For those willing to consider the nuances, we can more accurately judge a probability forecast on two different rubrics: its calibration (i.e., percent that come true versus probability) and its precision (i.e., how far towards 0 or 100 percent it goes, while maintaining its calibration).

Calibration can be a tricky concept to grasp, but here's a simple example: If Intrade has markets for 10 different events and predicts a 90% likelihood for each of them to happen, 9 out of the 10 events should happen. Importantly, 1 out of the 10 should NOT happen. If all 10 happen, the markets were mis-calibrated, just as they were mis-calibrated if only 8 happen.

As for precision, as Mr. Leonhardt correctly pointed out, in times of low information the market should be less precise. This is certainly the case when it comes to a Supreme Court decision. To some extent, the market itself recognized that this was a difficult event to predict, and responded accordingly. That is why the markets stalled at 70 percent likelihood on the Supreme Court ruling rather than going up to 80 or 90 percent. The ex-ante information (and, to an extent, the ex-post information backs up the ex-ante) pointed to a likely overturn of the mandate, but the market was not willing to move into 'certain' territory. Further, the market also revealed a key indicator of low information on top of the low precision forecast. When the 'spread' of a contract - the difference between what people are willing to pay and what people are willing to sell for - moves past 5 percentage points, we consider the market to be illiquid. It did that prior to the Supreme Court ruling.

For markets with more information (such as the upcoming presidential election), we can expect far more precision, and as the sample size grows (such as the numerous markets for state-by-state Electoral College, senatorial, and gubenatorial elections) we can expect far better, and easier-to-understand, calibration.

We also wish that Mr. Leonhardt mentioned one other advantage: prediction markets update in real-time while experts update at will. Markets are always the most recent aggregation, and are available whenever you need the data. Providing easier access to this real-time data was one of the primary motivations for us to create PredictWise.

Mr. Leonhardt's conclusion, if we may paraphrase it, was dead on: prediction markets aren't perfect, especially for certain types of events, but they are still a very useful - perhaps the most useful - tool for prognostication. We agree with his suggestion that the future of predictions is to find innovative ways to combine the data gleaned from multiple sources (markets, polls, experts, etc.) to create the best possible predictions. That is our long-term goal at PredictWise.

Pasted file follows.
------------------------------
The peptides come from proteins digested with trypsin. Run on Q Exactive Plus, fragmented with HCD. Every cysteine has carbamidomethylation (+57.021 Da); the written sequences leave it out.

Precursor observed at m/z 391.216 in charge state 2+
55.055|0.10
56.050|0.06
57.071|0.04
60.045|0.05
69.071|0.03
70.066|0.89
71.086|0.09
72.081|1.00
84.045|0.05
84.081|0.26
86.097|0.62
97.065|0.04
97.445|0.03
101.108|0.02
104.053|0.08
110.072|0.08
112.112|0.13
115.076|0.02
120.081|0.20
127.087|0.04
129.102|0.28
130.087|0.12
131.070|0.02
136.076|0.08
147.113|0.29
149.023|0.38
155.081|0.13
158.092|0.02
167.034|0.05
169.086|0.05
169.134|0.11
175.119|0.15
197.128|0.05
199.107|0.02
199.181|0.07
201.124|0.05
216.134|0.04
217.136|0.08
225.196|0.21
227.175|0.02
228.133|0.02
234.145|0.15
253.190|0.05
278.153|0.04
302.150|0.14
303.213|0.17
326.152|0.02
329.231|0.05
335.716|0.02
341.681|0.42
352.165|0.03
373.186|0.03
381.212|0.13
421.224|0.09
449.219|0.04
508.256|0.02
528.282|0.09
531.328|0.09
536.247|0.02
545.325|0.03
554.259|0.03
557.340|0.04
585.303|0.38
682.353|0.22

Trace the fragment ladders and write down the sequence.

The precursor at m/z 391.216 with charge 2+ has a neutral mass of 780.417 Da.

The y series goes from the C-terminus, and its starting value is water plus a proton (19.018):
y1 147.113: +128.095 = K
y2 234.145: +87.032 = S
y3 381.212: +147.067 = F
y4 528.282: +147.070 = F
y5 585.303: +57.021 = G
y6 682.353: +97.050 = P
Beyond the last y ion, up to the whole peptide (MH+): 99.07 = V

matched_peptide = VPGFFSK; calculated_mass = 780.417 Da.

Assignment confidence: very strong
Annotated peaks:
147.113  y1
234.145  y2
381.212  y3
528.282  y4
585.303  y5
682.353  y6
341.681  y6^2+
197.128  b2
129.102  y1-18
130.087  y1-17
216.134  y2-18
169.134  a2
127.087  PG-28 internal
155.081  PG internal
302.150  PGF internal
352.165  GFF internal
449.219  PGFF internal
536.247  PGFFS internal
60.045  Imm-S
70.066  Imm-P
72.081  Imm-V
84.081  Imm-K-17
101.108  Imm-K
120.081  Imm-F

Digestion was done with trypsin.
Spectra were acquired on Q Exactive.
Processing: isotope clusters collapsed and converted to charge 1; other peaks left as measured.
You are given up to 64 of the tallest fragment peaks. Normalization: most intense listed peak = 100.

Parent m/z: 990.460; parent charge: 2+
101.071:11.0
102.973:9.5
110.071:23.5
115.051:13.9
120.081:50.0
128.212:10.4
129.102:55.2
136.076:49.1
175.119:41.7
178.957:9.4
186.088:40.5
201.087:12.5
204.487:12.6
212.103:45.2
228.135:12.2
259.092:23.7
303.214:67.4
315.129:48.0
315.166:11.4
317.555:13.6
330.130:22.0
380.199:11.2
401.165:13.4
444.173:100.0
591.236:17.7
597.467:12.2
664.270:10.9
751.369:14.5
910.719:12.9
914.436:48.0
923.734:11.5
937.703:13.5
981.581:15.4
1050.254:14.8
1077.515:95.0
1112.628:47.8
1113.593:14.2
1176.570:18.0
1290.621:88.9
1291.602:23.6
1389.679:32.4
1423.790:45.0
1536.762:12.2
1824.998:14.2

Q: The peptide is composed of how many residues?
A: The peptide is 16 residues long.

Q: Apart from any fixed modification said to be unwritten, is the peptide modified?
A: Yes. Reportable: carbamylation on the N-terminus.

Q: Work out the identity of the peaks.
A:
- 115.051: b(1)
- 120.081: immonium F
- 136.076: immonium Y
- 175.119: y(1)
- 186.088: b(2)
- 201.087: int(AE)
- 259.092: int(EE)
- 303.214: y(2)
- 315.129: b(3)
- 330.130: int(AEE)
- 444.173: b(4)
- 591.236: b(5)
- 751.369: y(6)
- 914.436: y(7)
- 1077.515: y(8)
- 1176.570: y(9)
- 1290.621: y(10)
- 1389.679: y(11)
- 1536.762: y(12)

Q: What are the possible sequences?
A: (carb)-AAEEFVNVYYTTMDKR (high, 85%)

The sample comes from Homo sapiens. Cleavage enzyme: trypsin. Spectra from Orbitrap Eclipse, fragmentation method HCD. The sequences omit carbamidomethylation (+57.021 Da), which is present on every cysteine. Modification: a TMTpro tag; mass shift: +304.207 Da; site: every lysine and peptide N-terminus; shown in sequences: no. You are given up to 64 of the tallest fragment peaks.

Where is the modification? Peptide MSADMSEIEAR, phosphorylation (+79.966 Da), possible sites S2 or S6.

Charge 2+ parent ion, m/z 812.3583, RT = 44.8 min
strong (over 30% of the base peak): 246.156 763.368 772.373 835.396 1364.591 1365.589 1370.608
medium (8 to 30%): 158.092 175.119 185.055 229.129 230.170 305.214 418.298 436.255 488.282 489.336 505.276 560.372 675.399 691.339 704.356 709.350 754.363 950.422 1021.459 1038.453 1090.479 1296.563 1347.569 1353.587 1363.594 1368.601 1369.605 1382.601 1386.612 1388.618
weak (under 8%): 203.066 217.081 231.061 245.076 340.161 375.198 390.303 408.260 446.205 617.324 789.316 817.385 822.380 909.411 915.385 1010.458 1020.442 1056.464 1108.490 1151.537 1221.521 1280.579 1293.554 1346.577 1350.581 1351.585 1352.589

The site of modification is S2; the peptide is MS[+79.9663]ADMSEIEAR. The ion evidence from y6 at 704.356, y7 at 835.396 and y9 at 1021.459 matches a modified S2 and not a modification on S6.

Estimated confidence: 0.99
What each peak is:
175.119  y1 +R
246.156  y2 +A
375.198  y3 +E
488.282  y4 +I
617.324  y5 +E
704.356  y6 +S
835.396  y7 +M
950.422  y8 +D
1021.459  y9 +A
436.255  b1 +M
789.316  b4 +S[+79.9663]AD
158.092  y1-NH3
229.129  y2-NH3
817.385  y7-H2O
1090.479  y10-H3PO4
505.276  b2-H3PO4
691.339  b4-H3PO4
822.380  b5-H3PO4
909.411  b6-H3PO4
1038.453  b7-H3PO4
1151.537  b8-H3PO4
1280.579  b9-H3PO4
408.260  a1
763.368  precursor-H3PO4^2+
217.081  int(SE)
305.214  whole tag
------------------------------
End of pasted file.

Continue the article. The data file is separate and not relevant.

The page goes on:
In the coming weeks we will start providing state-by-state forecasts of the Electoral College, senatorial and gubernatorial elections and these predictions will reflect much more than just raw prediction market prices. The predictions will first debias prediction market prices and then combine them with forecasts derived from debiased-voter intention polling data and fundamental data. In theory, prediction markets should be perfectly efficient and should include all of the polling and fundamental data (i.e., they should not need any corrections or combine with other available data to form more accurate predictions). But, empirically, with extensive academic investigations, we know that is not the case.

Stay tuned.
-David & Andrew

 

June's tepid job growth, which led to no change in the unemployment rate, prompted the usual sour notes over for President Barack Obama's reelection chances. While the news is unquestionably bad for the president, the big picture is better for him than it may seem. In 1992, the economy added 379,000 jobs in the first half of the year. In 1996, when Clinton won reelection, the economy added 1,439,000 jobs in the first two quarters, and in 2004 it added 1,183,000 jobs in the same period. The economy has added 902,000 jobs in the first six months of 2012-not has high as Clinton or the younger Bush, but well over twice the growth during the first Bush's reelection campaign.

For the Obama campaign, this is a mixed blessing. While the President's economic numbers are not as bad as they may seem, his record is also largely set in stone. If history is any guide, neither a collapse or an economic miracle at this point will make much difference with an electorate whose mind is increasingly made up.

Click Here for the Full Text on Yahoo!'s The Signal